Leaving the marathon aside, the other notable topic this week was World Mental Health Day. Of course I have frequently included links to articles extolling the mental health benefits of running, so it comes as no surprise that Runner’s World (among other sources) published material to coincide with the day. I certainly recognise the boost that comes from a run, particularly when I have gone for a short run before work as my mood is better throughout the day. How about you?

And finally, I don’t know about you but one of my favourite things about running, especially deep in marathon training, is being able to eat lots, but this caused problems for an Ironman triathlete who visited an all-you-can-eat sushi restaurant in Germany. Apparently there is a limit to how much you can have!

Happy reading,
The Running Princess

Friday Finds – 5th October

Friday Finds is a regular feature in which I collate and share interesting articles and posts on running/health/fitness which I’ve read recently. Some might be inspiring, some might be scientific, some might provoke debate. All are things I’ve found in some way thought-provoking.

Phew! This is one of those Fridays that feels like it’s been a long time coming around. After 8 weeks of school term, it’s time for a break here in Scotland and I’m looking forward to a chance to rest, relax and recharge. To start us off, here are some articles that caught my eye this week.

For the parkrun fan, this weekend is an exciting one as parkrun celebrates its 14th birthday. That’s right, tomorrow is International Parkrun Day. Not only that, but last week the 5,000,000th person registered for their parkrun barcode. That’s incredible! Here’s the always excellent Sean Ingle with a roundup of how parkrun has grown and developed over the past 14 years.

It’s also that time of year when everyone (and I’m including myself in this) goes a bit marathon mad – the results of the London marathon ballot are due to drop onto doorsteps in the next week and this weekend sees the next of the Marathon Majors take place in Chicago. With marathon fever tightening its grip, my attention was caught by these musings on the distance. I’d love to know your thoughts.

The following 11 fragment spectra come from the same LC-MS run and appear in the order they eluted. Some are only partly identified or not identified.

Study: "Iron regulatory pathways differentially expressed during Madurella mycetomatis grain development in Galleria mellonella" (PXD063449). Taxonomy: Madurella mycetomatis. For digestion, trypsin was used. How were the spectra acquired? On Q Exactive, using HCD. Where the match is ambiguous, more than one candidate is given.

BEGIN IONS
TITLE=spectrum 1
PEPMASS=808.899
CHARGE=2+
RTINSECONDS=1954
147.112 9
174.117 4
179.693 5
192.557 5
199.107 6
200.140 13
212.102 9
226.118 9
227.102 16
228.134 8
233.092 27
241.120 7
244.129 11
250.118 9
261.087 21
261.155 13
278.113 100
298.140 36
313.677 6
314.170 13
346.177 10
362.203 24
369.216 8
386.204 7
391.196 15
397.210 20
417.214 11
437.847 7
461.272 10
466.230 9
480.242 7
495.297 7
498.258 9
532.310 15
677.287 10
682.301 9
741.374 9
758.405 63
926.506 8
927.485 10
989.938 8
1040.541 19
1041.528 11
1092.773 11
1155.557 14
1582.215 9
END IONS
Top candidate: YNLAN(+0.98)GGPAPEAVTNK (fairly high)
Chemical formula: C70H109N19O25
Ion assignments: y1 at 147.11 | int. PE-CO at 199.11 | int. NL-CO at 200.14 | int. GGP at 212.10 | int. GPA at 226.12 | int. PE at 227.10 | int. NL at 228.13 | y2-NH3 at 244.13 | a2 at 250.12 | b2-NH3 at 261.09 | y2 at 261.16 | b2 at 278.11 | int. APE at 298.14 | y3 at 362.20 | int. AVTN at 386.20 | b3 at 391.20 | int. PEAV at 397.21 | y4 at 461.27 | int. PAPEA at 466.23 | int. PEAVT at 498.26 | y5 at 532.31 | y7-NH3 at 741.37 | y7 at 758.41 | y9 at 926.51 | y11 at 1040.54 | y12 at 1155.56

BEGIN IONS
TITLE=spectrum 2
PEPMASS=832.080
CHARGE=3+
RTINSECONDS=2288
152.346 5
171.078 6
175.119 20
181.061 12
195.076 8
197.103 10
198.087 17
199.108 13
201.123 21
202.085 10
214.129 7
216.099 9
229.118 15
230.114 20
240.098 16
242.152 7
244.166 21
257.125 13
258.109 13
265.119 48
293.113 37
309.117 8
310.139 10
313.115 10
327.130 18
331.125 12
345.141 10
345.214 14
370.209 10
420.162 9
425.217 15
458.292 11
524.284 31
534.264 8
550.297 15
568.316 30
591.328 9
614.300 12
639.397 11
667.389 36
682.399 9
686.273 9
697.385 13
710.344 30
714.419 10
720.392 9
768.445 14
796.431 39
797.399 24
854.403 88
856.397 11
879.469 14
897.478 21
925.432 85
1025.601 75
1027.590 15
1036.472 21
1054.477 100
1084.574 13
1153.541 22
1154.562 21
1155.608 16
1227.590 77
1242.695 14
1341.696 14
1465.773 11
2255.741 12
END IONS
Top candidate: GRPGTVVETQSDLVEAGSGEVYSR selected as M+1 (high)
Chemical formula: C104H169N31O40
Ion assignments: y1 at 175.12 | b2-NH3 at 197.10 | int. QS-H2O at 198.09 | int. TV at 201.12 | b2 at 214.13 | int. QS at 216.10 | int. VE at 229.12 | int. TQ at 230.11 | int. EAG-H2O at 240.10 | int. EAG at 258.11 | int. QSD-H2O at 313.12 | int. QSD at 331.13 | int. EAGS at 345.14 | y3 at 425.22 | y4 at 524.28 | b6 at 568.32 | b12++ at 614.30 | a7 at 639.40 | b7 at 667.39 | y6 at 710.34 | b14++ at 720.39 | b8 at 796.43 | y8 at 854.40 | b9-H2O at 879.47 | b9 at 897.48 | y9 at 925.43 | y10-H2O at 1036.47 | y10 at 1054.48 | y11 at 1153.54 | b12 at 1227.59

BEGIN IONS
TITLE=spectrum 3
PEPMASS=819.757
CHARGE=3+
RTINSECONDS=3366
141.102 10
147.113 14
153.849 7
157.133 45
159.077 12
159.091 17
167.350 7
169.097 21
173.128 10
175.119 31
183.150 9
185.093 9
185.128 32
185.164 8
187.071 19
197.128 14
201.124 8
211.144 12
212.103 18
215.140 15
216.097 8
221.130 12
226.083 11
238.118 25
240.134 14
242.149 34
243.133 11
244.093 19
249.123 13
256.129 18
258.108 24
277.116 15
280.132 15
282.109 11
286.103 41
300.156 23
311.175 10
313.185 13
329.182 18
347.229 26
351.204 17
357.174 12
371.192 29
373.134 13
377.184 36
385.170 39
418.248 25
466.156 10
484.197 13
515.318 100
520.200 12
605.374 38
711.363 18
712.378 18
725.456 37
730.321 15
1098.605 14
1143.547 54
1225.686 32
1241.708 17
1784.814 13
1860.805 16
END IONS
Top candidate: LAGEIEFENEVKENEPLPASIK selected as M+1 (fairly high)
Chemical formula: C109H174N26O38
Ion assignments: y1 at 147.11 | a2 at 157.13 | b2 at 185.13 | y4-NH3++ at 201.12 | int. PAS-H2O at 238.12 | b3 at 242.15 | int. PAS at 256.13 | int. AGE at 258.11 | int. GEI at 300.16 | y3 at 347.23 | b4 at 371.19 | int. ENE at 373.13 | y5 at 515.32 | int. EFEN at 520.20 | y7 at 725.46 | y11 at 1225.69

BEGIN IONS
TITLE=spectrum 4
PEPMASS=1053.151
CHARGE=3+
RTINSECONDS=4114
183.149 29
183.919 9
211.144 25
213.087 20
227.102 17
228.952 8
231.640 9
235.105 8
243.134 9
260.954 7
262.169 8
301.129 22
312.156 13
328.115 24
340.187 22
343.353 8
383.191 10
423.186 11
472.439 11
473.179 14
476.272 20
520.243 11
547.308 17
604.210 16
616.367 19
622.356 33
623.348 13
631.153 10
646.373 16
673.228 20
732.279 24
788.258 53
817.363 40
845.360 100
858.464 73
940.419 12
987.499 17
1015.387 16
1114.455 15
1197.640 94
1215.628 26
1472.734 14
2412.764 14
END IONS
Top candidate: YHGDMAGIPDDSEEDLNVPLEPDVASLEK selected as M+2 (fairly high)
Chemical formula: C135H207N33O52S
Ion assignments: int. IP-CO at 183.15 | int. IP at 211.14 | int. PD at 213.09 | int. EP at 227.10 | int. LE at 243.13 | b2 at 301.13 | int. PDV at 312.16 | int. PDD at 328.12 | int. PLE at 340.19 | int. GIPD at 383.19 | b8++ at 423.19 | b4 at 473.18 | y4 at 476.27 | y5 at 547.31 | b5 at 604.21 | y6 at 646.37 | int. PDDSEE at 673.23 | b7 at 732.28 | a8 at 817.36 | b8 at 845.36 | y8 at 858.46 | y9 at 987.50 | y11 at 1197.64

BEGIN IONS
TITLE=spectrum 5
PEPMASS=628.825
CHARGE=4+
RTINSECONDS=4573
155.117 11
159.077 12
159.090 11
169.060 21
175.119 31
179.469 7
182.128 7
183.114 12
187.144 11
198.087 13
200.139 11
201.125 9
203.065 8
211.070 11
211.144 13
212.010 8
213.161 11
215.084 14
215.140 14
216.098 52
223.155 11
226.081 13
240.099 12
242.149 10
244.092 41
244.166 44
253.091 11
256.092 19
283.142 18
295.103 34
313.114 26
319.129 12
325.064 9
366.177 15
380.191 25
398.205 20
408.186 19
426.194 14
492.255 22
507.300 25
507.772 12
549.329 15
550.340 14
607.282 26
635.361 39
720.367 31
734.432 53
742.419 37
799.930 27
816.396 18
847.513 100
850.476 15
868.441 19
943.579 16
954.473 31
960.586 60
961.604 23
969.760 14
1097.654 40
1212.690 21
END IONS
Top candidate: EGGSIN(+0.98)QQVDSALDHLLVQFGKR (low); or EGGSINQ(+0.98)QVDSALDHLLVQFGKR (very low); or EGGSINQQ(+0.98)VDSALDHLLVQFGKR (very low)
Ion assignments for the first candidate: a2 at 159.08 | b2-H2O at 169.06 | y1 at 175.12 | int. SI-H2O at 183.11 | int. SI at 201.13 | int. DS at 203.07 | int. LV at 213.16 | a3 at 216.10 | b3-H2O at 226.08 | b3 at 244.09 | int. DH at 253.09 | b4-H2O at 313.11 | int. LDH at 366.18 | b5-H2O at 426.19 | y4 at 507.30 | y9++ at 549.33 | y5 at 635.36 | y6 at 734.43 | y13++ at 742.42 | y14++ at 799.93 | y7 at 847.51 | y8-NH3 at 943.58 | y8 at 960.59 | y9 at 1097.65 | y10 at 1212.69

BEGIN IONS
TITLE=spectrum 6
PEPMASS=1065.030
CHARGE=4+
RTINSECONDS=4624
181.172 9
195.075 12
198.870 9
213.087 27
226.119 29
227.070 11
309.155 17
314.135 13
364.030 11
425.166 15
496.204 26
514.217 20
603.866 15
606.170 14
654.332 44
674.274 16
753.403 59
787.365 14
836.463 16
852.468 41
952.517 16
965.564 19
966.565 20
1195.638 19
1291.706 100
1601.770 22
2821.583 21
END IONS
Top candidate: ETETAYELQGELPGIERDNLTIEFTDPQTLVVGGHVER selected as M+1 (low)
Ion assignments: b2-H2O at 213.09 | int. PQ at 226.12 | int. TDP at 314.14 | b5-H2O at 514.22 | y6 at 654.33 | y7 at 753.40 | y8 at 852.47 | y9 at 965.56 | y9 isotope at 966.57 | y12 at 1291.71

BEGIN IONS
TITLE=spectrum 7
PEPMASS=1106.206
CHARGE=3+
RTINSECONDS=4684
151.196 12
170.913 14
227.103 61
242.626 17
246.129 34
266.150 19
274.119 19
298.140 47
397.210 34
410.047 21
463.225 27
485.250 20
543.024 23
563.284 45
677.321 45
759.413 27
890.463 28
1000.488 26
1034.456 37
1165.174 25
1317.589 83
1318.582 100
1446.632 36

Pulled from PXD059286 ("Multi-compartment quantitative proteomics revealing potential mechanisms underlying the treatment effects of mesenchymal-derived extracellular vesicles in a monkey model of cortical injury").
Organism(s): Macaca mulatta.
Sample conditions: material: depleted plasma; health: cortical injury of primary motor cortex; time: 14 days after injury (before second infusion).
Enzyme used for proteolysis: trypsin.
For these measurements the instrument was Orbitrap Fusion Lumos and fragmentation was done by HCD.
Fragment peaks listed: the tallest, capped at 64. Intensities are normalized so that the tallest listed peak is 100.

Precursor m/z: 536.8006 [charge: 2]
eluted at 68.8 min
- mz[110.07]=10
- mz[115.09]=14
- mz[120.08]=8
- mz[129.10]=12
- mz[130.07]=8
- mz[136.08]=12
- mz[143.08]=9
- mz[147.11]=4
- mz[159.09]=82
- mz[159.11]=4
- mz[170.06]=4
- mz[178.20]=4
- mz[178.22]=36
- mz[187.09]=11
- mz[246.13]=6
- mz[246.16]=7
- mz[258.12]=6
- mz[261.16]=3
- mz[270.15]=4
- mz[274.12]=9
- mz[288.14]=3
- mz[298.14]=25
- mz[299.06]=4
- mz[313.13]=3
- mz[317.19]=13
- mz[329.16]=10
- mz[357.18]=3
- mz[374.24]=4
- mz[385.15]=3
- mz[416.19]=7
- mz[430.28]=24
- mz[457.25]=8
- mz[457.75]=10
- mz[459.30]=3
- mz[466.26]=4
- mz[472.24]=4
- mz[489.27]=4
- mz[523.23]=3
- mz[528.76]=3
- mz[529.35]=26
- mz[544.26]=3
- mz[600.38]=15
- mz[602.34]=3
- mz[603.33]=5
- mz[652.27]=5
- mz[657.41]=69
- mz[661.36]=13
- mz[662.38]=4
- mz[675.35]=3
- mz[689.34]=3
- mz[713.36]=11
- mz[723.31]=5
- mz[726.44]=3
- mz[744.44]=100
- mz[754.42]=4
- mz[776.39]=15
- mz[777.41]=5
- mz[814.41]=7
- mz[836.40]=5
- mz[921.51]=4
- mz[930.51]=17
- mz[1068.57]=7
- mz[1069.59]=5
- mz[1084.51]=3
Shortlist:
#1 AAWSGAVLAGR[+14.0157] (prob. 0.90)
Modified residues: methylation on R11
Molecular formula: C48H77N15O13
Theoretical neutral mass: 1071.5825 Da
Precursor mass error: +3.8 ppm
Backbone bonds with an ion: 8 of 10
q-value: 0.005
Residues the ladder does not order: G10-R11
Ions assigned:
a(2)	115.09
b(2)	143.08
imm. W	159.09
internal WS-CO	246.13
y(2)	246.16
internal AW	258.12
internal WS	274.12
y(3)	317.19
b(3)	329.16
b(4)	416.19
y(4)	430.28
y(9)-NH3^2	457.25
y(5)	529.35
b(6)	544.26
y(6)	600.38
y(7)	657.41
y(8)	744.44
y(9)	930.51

Speaking of Chicago, the elite field is looking exciting with appearances from Mo Farah, Gwen Jorgensen and “Citizen Runner” Yuki Kawauchi. Fans of the Marathon Talk podcast have been familiar with Yuki for some time and he became better known as a result of his Boston win earlier this year. With that in mind, you may enjoy this piece exploring Japan’s most well-known marathoner.

Following some high profile reports of cheats in marathons (most notably in Mexico City) race organisers in China are finding new ways to crack down on cheats. Having used facial recognition software in a half marathon last year, the software is now to be used in a marathon early next month. Good to prevent cheating or another layer of potential complication for runners? What are your thoughts?

And finally, I love those “expectation v reality” memes that pop up from time to time so this article appealed to me. It’s another classic from Canadian Running which has gathered together a variety of stock images related to running and compared them to the reality. I think my favourite is the one about winter running!

Happy reading,